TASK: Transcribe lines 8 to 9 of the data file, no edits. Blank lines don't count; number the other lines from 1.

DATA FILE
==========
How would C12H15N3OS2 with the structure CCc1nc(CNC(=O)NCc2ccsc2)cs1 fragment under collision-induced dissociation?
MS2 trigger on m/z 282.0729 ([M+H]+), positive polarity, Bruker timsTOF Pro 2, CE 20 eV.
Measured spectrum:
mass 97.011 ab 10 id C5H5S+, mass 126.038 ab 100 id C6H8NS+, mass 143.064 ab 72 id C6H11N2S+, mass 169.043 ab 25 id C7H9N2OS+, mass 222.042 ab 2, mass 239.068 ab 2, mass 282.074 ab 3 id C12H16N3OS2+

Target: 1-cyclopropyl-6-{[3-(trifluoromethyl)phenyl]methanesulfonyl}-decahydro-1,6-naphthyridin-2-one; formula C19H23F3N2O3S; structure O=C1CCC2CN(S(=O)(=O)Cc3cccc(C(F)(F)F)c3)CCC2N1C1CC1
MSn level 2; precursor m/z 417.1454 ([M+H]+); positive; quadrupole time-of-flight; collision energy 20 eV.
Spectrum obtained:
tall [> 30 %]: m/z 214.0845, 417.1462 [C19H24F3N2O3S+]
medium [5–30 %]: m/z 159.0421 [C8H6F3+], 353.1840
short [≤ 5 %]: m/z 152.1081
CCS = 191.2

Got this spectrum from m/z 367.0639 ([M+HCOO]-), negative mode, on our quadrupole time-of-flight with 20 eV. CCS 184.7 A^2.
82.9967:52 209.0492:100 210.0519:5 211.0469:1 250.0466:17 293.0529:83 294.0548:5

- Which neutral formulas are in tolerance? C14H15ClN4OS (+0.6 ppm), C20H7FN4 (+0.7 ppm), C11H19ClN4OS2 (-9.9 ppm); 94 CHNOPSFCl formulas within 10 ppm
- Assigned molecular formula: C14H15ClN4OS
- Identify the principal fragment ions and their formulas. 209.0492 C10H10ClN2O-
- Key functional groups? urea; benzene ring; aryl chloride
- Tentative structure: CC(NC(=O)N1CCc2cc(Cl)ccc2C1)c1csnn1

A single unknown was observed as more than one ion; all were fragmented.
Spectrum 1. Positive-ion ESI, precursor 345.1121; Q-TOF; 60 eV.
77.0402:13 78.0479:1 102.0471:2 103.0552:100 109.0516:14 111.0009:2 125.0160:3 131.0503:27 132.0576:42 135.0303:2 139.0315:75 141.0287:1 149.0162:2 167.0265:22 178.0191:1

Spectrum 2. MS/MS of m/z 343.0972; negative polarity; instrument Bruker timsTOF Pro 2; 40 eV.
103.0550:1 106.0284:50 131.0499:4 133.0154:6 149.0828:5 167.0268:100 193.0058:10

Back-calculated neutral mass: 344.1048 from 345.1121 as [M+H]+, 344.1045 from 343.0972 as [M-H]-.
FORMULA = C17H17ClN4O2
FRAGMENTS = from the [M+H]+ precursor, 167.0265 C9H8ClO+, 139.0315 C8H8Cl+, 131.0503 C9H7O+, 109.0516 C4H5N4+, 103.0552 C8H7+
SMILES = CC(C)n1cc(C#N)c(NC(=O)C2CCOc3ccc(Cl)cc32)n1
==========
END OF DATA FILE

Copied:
tall [> 30 %]: m/z 214.0845, 417.1462 [C19H24F3N2O3S+]
medium [5–30 %]: m/z 159.0421 [C8H6F3+], 353.1840